Several people in Morocco believe in various omens and superstitions. They also believe that Jinns rule their lives.

    The two ladies continued talking, but this time about their husbands. I understood that it was the objective of their visit to the Shawafa.

    In Morocco, several women do not go to psychologists or marriage counselors (rarely or ever existed), they go instead to see clairvoyants.

    One of them said: “I suspected my husband betraying me with another woman. But don't worry; the Shawafa will take charge of that.”

    According to popular belief, a woman who wants to bring back her husband must collect some of his sperm and then give it to a witchdoctor.

    It was our turn to see the third Shawafa for that day. Najma, the Shawafa, started laughing when she read the Talismans given to us by the Fkih. She told me that they are meant to attract me to the Fkih as he liked me.

    “If you use these Talismans, you will be obsessed by the Fkih and unable to restraint yourself from seeing him very often,” she said.

    I looked with my colleague and said to myself: “Oh God, that's not funny anymore; it started getting dangerous.”

    “Can you help us get rid off these Talismans,” I told Najma.

    She accepted on condition that we give her MAD 300 (about 27 Euros). I gave her the money as I only wanted to run out of the place and go back home. Suddenly a woman started screaming.

    I thought it was the same scenario as it happened in the house of the other Shawafa. But I was wrong. This time, it was more serious than before. The lady was in a complete hysteria. The lady started talking a different language with a man's voice.

    We were asked not to talk, not to laugh and not to move. There was a face to face dialogue between the Shawafa and the woman, or the spirit who possessed her as they say.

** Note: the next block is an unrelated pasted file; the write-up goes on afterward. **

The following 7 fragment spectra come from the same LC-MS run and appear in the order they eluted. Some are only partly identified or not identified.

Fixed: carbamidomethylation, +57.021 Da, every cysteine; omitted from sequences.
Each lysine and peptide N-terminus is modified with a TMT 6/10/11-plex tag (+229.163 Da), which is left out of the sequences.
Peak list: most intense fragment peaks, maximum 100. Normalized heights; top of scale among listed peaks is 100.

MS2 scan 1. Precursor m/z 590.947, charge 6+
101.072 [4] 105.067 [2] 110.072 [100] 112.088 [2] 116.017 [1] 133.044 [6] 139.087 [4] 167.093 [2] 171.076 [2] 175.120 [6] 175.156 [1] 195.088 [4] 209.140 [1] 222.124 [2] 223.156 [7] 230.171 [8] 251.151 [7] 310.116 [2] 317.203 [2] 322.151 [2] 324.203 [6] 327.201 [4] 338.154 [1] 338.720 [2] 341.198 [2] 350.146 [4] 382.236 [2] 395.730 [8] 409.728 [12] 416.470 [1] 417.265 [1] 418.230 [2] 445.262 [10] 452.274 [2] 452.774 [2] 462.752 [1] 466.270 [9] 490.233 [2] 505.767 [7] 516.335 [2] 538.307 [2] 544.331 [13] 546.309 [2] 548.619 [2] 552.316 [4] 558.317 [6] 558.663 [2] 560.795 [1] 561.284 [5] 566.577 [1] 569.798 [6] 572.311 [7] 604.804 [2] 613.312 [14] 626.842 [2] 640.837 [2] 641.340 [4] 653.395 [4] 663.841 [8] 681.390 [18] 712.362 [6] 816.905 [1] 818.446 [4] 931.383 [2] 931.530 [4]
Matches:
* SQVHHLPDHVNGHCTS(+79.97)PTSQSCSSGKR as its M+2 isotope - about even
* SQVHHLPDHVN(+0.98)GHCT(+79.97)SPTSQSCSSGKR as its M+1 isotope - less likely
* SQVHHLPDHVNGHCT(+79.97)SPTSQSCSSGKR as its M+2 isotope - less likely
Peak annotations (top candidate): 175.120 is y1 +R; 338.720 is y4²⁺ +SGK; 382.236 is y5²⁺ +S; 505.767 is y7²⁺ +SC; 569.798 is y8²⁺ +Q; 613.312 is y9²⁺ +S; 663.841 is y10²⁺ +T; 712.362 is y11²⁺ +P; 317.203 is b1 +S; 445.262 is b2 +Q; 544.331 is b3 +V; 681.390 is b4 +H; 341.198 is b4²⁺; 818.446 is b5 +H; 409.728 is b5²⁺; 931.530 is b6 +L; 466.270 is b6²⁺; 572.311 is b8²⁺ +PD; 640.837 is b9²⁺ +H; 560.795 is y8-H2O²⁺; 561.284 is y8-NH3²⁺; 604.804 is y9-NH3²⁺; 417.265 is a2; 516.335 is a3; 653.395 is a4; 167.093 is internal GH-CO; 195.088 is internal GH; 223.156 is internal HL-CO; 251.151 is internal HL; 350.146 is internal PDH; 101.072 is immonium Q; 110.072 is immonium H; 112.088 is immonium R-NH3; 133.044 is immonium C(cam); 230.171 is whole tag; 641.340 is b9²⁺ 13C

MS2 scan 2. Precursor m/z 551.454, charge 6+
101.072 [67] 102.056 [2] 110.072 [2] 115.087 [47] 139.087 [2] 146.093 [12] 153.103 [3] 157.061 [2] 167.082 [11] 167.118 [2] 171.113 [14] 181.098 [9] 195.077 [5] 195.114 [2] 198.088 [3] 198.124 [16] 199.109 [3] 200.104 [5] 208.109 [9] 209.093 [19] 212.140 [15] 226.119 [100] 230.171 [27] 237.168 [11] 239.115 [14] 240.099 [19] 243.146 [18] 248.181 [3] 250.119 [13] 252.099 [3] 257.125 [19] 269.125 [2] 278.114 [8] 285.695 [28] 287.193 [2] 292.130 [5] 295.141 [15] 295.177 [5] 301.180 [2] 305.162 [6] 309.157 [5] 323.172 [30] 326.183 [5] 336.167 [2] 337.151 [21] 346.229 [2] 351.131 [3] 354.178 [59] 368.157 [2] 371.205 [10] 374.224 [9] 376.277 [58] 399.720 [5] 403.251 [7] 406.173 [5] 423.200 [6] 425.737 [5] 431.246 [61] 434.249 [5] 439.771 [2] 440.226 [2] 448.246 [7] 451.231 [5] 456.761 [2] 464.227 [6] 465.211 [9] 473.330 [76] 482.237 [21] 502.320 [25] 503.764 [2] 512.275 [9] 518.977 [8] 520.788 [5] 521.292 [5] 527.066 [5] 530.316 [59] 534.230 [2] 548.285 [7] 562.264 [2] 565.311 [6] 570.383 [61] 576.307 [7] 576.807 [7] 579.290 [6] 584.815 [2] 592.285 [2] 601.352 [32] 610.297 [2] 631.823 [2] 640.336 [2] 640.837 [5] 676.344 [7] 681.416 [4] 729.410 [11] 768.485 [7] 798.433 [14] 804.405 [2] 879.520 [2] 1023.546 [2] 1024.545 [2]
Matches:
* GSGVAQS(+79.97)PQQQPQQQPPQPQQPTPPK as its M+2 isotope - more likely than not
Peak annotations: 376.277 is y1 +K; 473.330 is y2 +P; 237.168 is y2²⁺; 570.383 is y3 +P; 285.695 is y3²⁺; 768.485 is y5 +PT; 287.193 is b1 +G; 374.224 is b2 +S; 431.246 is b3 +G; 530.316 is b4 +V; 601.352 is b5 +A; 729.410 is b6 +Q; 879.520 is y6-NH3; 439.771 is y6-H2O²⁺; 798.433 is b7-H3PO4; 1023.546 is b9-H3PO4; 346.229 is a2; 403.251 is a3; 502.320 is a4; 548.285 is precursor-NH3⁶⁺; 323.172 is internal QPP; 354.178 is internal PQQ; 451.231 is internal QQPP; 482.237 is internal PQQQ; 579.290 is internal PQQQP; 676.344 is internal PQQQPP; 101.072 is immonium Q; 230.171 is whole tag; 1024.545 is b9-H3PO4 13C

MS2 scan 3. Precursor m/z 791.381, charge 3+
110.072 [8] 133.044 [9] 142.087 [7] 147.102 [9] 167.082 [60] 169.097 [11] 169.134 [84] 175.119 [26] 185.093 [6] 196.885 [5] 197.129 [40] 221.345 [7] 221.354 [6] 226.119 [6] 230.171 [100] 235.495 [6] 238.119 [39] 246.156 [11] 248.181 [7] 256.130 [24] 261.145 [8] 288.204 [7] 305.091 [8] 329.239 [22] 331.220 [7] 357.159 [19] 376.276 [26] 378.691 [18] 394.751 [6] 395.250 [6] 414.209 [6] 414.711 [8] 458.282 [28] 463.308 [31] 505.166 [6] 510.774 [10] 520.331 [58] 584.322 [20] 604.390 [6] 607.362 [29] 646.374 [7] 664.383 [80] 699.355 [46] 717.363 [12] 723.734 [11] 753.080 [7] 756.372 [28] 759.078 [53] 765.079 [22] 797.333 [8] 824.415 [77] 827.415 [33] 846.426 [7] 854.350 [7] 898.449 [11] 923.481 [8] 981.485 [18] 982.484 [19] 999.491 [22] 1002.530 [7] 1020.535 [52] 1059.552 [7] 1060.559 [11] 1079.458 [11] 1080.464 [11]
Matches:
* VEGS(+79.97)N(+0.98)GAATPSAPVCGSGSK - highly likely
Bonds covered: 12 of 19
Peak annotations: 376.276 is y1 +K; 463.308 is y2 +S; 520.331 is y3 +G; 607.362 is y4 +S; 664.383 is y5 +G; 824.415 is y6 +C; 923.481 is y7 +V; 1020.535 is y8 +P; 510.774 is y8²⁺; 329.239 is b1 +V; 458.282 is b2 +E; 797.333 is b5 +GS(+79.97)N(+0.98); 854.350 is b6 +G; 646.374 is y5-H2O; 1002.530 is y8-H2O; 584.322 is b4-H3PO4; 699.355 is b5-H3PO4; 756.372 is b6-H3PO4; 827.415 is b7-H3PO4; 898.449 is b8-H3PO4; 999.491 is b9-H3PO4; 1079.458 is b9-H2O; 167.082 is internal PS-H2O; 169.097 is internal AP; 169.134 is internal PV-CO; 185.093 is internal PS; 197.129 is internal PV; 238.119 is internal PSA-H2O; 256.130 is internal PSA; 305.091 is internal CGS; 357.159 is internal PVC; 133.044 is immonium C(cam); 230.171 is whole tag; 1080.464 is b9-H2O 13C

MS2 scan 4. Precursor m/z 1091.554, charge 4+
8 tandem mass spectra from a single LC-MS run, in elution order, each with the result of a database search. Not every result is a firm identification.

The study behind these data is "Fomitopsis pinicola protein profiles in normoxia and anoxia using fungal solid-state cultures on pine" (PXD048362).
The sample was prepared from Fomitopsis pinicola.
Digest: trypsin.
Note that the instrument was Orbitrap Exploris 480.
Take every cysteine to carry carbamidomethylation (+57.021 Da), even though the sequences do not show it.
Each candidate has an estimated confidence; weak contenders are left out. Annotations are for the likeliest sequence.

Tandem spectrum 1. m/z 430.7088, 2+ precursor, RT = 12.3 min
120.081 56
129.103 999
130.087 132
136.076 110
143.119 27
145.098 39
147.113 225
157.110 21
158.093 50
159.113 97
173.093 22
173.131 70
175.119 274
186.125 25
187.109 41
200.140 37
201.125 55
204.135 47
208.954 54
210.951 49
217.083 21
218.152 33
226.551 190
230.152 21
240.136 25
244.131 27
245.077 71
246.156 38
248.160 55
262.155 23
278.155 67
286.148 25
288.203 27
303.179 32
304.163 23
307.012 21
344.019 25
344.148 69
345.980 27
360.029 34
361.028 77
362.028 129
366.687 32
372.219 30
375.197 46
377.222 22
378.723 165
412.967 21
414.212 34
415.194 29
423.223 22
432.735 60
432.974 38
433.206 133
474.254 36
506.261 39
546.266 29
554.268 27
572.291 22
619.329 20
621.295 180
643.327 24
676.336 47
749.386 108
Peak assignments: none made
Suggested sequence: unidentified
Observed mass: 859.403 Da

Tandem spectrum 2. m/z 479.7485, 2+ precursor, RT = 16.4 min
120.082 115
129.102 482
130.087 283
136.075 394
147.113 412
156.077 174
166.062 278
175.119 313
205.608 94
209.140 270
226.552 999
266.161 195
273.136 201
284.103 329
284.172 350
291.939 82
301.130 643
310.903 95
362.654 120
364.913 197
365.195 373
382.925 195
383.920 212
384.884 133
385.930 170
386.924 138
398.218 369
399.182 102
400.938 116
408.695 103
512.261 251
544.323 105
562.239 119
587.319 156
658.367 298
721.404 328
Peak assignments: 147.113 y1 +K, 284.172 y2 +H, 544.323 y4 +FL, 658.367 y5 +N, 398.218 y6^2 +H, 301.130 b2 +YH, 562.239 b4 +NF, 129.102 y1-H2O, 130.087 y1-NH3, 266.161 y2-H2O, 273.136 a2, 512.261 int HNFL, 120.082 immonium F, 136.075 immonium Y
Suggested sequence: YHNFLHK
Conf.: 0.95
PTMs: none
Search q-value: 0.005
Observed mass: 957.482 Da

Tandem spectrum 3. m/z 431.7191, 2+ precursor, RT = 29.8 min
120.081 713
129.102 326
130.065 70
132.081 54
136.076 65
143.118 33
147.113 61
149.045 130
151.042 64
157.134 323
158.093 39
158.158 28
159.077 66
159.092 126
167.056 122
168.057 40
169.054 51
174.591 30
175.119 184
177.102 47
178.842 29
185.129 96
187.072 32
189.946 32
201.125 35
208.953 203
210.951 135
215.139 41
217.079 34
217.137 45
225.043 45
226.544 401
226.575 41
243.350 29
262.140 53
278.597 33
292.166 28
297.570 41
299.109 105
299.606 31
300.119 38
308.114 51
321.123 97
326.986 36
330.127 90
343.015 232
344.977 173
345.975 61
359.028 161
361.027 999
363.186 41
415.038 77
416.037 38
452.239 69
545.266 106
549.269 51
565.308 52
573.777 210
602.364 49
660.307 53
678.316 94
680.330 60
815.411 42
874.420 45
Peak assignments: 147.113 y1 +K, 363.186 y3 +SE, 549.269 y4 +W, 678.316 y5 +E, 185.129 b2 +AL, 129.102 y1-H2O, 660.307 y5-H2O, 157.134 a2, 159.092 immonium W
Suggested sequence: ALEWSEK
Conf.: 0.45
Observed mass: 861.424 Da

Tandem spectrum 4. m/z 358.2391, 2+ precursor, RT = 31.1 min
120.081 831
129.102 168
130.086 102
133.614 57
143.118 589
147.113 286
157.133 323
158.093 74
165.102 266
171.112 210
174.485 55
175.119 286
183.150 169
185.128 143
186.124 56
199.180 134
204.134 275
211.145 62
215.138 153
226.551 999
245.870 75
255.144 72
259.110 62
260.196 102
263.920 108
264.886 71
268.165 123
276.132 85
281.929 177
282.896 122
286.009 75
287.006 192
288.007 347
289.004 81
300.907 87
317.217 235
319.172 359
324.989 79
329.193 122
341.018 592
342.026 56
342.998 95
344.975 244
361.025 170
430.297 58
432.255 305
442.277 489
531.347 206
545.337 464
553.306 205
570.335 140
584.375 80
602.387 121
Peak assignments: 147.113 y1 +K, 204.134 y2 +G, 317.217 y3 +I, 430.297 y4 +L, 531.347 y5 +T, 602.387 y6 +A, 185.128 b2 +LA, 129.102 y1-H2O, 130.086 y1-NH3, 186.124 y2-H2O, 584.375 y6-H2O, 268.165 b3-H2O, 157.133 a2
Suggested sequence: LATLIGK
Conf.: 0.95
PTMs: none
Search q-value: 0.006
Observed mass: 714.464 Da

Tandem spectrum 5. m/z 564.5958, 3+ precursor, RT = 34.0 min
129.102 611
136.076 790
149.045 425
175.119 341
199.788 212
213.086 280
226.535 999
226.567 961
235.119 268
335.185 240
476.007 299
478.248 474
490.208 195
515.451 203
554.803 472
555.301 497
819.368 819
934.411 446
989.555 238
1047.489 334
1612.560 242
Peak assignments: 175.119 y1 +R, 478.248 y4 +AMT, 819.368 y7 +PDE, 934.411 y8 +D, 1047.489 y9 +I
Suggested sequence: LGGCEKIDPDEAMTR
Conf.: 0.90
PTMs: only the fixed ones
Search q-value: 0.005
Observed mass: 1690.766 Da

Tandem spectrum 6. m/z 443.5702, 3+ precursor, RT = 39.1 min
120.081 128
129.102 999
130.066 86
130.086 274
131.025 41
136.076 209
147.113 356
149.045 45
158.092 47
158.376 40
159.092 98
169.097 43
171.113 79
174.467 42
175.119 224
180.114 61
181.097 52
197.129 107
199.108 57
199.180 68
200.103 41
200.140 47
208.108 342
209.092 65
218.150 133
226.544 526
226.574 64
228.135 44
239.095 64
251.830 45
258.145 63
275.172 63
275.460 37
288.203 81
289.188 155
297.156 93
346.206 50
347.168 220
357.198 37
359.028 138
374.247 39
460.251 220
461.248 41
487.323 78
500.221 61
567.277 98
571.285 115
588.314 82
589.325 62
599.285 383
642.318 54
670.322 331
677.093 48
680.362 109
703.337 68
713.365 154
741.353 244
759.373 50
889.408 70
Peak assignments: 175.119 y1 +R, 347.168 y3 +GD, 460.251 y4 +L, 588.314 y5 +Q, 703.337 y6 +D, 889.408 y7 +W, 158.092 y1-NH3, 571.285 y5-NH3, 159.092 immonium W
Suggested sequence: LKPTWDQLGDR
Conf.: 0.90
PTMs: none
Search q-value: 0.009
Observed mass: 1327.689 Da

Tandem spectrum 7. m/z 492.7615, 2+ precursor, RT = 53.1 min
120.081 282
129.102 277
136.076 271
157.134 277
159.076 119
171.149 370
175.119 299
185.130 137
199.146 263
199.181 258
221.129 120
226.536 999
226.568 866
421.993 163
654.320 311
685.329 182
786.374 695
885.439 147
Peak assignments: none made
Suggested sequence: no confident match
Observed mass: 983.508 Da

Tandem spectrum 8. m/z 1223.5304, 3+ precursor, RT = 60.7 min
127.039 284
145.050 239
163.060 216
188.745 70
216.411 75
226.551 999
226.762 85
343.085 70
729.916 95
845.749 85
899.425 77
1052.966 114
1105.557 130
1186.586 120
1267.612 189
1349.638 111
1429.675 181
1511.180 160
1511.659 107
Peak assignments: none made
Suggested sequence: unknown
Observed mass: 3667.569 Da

As soon as the Shawafa took the lady in another room, we run away from the house, leaving all the Talismans and everything behind. It was truly a mishap, but interesting to discover a hidden world.

    We concluded that the Fakha and Shawafat therapies are varied. People use these methods according to their money. Some use the candles to attract the people they love (it costs no more than MAD 50); others use Kouboul (attraction) and it costs around MAD 300 to MAD 500. People also prefer to use Ldoune (sort of metal used to undo bad hex). Those who have a lot of money use Kouboul made up of the hyena's brain, and other herbs (the hyena's brain could cost up to MAD 20,000).

    Islam bans the practice of sorcery, science rejects superstitions

    Islam bans the practice of sorcery. The religion states that the bewitched person could be cured by using Koranic verses. Muslim leaders preach against it in mosques and denounce sorcery as a pagan satanic rite.

    Psychiatry also states that hallucination, abnormal visions, strange voices, unbearable pain, and depressive ideas are symptoms of a person who has psychological problems.

    Yet, several Moroccans still can't help but associating this kind of symptoms with metaphysical beliefs and chose to waste their money and gamble with their lives to see a Fkih or a Shawafa



    • #3
      so i guess you dont believe in it then , do you believe in s7oor?


      • #4
        Yeah I do believe in genuine cases - but there are a lot of people that think or play on having *the power*.



        • #5
          yeah that is very true! i guess some people cant think of any other way of making a living, or they are just plain stupid!!!


          • #6
            They're clever people- they make a lot of money - it is easy money but at a high price.

            I know one who is completely bonkers - but, he is one of the most powerful Fakia in Maroc - even hired by the Baznaza. That is how good he is.



            • #7
              i believ in s7oor but just as something that truelly exists, i don't give it too much attanetion that i would someday lah ye7fed use it..i know stories of ppl who do s7oor or been done on them....u know a friend of mine once when he was younger about 17 he was in Kenitra alone waiting for bus back to Larache and he was sittin in a cafe wher after awhile an old man got off his luxerious Mercedes and went sat next to my friend and started a friendly conversation ...just then he introduced himself and shook hands wit him ...right after the handshake, this friend was just apporving anything that man said he took him for a ride and drove him in his house....etc etc etc